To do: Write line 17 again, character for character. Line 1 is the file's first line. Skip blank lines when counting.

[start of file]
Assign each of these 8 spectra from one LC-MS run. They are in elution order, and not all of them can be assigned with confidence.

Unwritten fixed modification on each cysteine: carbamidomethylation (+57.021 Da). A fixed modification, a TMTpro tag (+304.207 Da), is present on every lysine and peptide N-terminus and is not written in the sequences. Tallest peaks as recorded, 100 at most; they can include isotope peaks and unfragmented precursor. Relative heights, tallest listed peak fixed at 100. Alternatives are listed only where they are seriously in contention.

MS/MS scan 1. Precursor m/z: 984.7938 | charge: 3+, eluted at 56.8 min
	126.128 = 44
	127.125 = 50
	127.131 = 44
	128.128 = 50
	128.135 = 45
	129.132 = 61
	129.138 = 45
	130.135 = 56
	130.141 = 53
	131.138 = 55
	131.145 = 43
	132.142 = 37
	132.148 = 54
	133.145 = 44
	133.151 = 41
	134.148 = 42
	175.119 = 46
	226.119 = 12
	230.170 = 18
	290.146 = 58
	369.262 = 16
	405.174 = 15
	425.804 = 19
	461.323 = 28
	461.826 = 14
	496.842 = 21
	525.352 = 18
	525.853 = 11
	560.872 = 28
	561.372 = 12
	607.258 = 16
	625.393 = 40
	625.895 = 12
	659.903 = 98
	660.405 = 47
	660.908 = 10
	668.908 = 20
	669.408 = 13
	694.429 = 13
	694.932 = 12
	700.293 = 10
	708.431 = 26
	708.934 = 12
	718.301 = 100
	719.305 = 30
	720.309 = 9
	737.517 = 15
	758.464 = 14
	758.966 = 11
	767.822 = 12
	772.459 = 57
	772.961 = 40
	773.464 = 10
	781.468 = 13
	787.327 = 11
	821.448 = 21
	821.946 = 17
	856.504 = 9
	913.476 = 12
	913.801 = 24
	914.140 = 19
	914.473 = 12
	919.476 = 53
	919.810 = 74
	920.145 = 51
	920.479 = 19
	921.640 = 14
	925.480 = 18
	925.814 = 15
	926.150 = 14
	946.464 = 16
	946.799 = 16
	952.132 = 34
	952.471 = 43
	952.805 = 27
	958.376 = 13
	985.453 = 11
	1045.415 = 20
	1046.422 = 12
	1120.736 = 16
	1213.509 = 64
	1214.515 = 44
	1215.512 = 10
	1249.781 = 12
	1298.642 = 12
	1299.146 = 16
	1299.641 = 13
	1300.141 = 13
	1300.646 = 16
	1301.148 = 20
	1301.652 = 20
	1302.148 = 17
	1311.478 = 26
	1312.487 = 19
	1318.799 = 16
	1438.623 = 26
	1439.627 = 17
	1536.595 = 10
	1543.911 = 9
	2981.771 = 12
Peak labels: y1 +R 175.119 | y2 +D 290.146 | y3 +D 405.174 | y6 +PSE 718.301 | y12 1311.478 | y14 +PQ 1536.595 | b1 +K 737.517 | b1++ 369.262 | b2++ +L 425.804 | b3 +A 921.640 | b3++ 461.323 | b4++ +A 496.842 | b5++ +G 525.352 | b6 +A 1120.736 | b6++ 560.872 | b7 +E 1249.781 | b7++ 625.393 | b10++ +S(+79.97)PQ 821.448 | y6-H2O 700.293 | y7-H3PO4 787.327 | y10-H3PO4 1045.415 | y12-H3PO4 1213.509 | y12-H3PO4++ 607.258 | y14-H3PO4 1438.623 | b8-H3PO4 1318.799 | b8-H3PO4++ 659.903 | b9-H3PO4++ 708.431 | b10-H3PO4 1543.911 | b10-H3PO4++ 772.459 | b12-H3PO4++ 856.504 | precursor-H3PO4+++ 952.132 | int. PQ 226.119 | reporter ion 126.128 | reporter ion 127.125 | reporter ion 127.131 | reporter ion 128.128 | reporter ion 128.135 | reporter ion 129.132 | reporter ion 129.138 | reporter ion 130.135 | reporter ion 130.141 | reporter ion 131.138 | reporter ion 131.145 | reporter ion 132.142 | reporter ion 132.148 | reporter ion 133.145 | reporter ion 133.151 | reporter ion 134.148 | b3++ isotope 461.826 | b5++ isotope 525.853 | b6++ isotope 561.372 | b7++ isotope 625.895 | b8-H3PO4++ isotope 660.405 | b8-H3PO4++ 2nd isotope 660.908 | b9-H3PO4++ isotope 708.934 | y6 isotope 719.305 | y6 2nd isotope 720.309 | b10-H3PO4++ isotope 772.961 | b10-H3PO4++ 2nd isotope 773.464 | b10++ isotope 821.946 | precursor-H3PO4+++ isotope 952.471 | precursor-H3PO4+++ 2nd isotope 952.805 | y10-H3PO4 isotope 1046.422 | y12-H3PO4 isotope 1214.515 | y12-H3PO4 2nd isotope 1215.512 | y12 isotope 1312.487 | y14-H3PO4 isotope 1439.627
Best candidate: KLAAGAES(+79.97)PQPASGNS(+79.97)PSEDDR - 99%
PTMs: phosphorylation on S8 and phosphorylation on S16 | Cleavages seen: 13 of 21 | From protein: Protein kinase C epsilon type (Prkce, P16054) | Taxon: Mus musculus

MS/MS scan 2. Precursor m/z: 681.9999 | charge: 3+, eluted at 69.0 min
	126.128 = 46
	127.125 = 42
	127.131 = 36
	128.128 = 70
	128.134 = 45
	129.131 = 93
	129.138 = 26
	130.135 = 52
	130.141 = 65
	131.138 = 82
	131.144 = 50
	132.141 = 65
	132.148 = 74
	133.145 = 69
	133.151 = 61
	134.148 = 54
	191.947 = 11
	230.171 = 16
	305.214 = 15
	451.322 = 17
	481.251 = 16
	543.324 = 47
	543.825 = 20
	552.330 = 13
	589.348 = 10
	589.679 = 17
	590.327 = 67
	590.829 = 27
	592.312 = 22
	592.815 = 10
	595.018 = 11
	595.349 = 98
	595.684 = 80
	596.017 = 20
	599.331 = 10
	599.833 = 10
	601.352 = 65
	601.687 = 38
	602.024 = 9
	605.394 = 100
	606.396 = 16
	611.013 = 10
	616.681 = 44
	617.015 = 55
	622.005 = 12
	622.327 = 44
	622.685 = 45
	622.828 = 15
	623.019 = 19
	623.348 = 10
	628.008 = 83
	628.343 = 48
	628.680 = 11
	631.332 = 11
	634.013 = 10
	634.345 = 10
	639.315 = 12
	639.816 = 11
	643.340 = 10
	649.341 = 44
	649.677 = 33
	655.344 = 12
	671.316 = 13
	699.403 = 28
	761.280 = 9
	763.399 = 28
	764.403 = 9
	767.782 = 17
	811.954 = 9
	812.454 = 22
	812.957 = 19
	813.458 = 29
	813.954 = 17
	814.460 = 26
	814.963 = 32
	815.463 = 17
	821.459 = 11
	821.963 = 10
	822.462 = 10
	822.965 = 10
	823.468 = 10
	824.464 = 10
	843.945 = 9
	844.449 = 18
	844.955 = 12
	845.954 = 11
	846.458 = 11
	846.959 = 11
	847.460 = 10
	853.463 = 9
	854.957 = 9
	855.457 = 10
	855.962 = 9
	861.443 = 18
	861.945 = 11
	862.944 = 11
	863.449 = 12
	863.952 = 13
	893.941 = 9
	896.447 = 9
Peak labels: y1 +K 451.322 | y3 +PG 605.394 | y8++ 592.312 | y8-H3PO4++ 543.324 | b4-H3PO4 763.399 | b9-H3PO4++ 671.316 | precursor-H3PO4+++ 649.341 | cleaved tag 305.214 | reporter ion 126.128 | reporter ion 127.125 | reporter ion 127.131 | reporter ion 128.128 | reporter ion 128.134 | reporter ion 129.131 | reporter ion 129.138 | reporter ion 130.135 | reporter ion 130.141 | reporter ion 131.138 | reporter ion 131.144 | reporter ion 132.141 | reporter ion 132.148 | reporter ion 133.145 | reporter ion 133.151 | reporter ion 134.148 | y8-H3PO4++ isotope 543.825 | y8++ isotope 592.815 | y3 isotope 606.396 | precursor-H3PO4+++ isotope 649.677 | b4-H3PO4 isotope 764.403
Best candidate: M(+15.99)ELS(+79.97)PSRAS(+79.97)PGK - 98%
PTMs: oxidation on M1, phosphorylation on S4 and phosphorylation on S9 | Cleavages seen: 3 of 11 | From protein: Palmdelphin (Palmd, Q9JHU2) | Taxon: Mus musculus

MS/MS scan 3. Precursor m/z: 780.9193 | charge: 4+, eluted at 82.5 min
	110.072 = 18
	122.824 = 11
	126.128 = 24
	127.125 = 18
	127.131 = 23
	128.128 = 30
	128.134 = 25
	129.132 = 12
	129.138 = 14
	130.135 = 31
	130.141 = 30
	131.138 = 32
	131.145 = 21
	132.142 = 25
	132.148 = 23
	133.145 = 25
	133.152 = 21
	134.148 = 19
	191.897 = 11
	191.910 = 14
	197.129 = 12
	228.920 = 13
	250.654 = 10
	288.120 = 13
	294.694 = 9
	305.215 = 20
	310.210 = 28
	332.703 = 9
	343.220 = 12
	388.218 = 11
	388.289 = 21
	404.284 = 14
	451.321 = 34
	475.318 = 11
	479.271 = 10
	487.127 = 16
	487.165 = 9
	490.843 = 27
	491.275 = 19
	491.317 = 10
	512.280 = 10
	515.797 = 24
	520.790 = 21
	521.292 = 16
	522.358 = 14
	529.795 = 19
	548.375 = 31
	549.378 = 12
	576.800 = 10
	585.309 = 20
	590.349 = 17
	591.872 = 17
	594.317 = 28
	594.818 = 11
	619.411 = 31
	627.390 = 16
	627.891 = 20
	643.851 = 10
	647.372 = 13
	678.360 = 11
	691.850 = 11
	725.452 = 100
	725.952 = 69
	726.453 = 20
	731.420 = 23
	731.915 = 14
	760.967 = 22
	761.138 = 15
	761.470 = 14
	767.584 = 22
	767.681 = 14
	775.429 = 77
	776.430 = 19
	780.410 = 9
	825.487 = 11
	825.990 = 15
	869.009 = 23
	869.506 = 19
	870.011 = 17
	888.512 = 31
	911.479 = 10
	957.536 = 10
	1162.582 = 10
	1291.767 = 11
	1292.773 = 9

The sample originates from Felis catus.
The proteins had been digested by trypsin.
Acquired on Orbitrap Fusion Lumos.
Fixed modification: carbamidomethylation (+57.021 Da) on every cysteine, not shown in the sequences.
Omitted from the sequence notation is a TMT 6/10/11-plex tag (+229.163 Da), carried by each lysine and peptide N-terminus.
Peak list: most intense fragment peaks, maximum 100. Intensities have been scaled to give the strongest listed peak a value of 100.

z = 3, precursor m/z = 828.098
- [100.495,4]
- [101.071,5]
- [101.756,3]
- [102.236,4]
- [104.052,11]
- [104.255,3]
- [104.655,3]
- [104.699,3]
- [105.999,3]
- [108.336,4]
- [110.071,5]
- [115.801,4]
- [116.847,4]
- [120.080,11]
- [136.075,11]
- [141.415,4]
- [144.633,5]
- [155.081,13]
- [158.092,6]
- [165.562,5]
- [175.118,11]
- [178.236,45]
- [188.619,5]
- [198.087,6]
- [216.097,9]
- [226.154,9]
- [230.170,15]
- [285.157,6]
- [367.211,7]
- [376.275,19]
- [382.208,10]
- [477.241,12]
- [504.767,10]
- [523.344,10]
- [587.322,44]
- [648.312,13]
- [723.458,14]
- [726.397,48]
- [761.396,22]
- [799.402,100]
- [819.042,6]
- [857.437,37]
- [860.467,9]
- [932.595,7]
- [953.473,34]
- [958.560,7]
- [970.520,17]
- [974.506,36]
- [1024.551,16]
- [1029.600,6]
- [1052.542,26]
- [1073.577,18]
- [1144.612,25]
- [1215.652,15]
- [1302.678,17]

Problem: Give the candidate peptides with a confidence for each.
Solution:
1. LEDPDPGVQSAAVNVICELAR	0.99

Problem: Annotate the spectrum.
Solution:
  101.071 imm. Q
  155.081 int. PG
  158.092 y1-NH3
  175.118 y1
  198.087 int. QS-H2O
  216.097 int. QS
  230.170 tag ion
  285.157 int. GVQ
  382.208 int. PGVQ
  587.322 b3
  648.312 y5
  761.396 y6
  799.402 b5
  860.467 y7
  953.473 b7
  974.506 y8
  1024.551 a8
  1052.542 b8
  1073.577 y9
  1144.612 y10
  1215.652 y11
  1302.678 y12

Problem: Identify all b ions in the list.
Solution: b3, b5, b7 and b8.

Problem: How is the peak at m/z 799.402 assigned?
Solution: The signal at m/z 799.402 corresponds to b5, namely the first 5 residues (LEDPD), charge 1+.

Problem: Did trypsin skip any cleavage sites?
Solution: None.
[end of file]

	133.145 = 44